NOMOS, EQUAL PAY DAY, and INTERNATIONAL WOMEN’S DAY
I didn’t normally pay attention to March 8, a date that is designated annually as International Women’s Day, or IWD for short. With the exception of dutifully honouring our parents on THEIR special days, why should EVERYDAY not be EVERYONE’s day, I’d always thought.
My thoughts changed with the recent arrival of a press communiqué from NOMOS Glashütte. Accompanying a photo of their Tangente Update, a “gender-neutral’ watch with an elegantly displayed peripheral date, they wrote that March 7, not to be confused with March 8, is a date their watch would prefer to not have to display. As I continued to read, I understood the importance of March 7 for NOMOS. In Germany, March 7 is Equal Pay Day, or EPD for short.
To fully appreciate what follows, I specify that that this stainless steel NOMOS automatic wristwatch with a clean white dial, blued hands, peripheral date and small seconds at 6 o’clock carries a price tag of 3,400 Euros for the 41mm model. Please keep this price in mind.
First, International Women’s Day. Inspired by 15,000 women who staged a walkout and marched through the streets in New York City in 1908 demanding better pay, shorter working hours, and the right to vote, a certain Clara Zetkin from Germany, during the second International Conference of Working Women in Copenhagen in 1910, pushed for an annual celebration of Women’s Day. The idea was met with approval and inaugurated in 1911, with the date of March 8 being definitively adopted in 1914.
That first IWD in 1911 was celebrated in Austria, Denmark, Germany and Switzerland, and made official in 1975 by the United Nations. Women’s suffrage was a major consideration at the time, and while some women gained the right to vote even prior to 1911, the path was long : from the Isle of Man in 1881, New Zealand in 1893, Australia in 1902, Finland in 1906, Denmark 1908, Sweden in 1919, individual States and Provinces in the USA and Canada with partial rights between 1910 and 1916 respectively, to the Netherlands in 1917. In Romania, women obtained the right in 1939, while in France, they waited until 1945. Surprisingly, in Switzerland, women obtained federal level voting rights only in 1971 (they previously held regional rights); less surprisingly, in Saudi Arabia it was 2015.
IWD today promotes a “gender equal world, free of bias, stereotypes and discrimination”, and celebrates the advances that women have made in all domains, with the Gender Equality Index measuring gaps on economic, political, education and health-based criteria. Pay transparency is part of this, which brings us back to Equal Pay Day.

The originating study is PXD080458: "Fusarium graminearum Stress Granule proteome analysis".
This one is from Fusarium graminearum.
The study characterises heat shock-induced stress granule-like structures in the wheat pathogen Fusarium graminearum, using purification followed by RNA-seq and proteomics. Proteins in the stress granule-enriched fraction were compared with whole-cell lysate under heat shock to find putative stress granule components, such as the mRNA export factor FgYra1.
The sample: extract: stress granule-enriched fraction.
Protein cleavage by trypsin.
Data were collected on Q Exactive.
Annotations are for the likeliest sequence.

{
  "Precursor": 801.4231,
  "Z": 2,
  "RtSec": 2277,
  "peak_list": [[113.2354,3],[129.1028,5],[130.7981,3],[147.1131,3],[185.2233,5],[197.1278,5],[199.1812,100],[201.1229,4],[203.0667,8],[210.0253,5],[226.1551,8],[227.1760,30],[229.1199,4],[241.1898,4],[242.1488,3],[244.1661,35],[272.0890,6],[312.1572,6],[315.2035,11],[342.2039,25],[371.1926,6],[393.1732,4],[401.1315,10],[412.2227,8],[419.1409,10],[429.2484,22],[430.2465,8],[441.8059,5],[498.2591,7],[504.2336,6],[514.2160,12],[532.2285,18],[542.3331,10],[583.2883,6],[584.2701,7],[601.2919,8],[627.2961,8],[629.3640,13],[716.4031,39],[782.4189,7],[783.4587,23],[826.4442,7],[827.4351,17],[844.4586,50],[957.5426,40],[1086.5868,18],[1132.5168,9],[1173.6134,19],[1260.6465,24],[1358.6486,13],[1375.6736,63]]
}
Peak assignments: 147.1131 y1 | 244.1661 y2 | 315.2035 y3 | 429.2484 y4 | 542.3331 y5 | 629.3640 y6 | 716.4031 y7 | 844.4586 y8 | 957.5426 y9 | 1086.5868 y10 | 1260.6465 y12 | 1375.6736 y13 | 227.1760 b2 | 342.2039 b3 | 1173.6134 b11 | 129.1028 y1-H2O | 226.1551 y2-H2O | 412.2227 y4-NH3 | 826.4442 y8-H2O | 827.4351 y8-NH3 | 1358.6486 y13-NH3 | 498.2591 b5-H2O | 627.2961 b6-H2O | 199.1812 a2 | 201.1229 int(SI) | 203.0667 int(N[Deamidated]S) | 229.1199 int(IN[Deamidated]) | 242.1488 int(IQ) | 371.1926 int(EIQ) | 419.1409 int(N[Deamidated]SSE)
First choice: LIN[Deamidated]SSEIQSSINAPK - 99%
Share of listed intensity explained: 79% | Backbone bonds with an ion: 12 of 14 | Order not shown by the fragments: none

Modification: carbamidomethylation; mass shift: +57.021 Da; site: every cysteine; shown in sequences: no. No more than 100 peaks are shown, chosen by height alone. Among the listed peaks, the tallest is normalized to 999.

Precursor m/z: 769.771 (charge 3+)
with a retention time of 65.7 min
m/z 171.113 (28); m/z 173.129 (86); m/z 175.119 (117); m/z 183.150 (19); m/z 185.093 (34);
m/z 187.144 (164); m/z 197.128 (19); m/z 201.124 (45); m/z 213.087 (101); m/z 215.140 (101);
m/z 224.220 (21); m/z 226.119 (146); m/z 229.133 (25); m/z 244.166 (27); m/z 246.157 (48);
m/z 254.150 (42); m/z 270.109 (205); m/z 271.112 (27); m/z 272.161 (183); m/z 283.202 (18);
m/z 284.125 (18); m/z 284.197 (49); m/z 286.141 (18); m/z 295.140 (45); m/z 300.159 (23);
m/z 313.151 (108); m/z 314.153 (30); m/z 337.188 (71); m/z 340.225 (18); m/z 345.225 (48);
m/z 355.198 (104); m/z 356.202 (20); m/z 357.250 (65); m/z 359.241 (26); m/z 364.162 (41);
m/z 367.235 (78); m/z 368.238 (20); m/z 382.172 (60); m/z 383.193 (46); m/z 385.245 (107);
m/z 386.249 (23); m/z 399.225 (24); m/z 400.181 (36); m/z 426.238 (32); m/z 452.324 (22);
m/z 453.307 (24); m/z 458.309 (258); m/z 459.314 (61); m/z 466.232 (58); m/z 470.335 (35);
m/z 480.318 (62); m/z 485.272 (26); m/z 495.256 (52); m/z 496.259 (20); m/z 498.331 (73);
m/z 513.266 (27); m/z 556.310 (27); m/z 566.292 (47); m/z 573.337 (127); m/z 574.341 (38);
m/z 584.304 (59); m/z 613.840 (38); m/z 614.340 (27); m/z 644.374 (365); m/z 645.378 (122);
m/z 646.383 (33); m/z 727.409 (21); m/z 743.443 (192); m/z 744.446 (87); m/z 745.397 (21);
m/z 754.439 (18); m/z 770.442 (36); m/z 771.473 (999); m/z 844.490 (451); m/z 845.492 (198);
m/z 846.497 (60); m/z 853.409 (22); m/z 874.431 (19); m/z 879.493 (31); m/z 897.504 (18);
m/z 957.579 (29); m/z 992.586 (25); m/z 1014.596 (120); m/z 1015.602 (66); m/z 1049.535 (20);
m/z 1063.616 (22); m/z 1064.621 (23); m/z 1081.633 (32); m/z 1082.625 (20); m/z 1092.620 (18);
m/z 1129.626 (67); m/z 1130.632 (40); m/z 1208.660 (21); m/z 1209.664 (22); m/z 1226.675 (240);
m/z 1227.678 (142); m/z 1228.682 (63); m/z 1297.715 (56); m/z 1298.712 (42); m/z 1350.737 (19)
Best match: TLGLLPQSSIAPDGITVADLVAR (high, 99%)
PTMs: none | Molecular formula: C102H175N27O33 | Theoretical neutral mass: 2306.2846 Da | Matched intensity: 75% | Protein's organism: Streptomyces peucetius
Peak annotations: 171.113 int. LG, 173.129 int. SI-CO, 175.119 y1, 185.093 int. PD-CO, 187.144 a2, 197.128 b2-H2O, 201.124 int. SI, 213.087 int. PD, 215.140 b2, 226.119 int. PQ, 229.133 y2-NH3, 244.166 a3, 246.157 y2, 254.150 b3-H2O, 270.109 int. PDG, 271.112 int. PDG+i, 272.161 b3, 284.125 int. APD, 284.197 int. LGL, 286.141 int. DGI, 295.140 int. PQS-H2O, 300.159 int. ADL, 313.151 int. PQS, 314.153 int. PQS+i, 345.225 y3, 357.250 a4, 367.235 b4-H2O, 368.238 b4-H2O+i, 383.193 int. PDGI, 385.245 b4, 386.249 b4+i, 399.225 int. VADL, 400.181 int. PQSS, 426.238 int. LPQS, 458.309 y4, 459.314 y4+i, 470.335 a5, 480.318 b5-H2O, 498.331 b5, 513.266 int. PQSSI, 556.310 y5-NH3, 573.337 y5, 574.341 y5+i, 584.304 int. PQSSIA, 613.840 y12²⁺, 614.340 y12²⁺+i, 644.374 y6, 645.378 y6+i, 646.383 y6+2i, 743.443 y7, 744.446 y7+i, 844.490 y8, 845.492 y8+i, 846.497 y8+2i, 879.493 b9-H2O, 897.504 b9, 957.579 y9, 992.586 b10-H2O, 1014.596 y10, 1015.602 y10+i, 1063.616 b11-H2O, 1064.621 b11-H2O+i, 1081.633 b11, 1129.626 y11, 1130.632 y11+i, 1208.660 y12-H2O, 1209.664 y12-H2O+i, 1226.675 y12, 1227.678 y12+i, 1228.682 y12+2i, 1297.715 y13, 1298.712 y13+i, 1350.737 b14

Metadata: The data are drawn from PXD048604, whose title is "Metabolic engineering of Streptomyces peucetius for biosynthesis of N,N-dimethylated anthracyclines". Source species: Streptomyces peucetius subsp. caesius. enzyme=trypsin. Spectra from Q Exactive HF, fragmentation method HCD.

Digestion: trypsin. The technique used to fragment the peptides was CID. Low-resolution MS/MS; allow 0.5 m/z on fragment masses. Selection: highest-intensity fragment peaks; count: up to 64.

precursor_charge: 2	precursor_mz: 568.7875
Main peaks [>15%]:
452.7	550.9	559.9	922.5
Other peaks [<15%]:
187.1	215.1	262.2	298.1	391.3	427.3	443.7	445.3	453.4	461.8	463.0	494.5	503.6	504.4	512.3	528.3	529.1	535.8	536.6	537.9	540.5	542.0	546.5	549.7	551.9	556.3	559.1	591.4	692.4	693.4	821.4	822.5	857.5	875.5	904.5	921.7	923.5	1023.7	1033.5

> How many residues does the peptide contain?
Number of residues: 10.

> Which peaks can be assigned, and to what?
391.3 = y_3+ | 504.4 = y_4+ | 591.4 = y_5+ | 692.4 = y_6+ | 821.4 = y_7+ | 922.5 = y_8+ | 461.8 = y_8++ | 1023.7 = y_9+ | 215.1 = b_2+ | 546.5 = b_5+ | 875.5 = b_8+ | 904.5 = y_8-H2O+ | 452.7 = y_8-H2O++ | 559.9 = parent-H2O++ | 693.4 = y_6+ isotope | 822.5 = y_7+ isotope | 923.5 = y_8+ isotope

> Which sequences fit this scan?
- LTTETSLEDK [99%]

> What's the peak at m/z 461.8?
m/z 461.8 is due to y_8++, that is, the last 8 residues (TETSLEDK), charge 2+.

Equal Pay Day takes place in 23 European countries, first launched by the European Commission in 2011, and now also includes the USA, Australia and New Zealand. It marks the day up to which women statistically work without pay, with the actual date varying from country to country, depending upon the country’s pay statistics. In Germany, explains NOMOS, that date is March 7.
On average, women are paid globally 20% less than men. (International Labour Organisation, United Nations) In Germany, the gender pay gap is 18%. If we take 365 days multiplied by the current statistical pay difference as a percentage, the result is 66. That means that for the first 66 days of the year, women in Germany work without pay compared to their male counterparts. Counting from January 1st, this takes us to March 7 as the first day of the year from which women will be paid, in comparison to men who will be paid for the full 365 days.
But days calculated as work without pay is one thing. In terms of actual salary, the annual average salary in 2021 in EU was 33,500 Euros (Source Eurostat on Schengenvisainfo.com) ranging from 12,600 Euros in Hungary to Denmark with 63,260 Euros just behind the highest, Luxembourg. If we take even the average salary of 33,500 Euros as men’s pay (which would in fact logically be higher) and deduct 20%, that means that women receive annually 6,700 Euros less, or enough to buy 1 beautiful NOMOS Metro Rosegold 33mm, 2 x NOMOS Tangente neomatik 41mm Update, or 4 x NOMOS Tangente 33mm in stainless steel.
While the gender gap in this domain is narrowing, it is still unbelievable that in 2023 it even exists at all, moreover, that it ever existed in the first place!
And in case you’re wondering, there IS an International Men’s Day too, on Nov 19, although unrecognized by the UN.
All NOMOS watches are powered by in-house movements, manual or automatic, with most equipped with the new neomatik calibers DU 3001 and DUW 6101, all elegantly slender like the watches they run.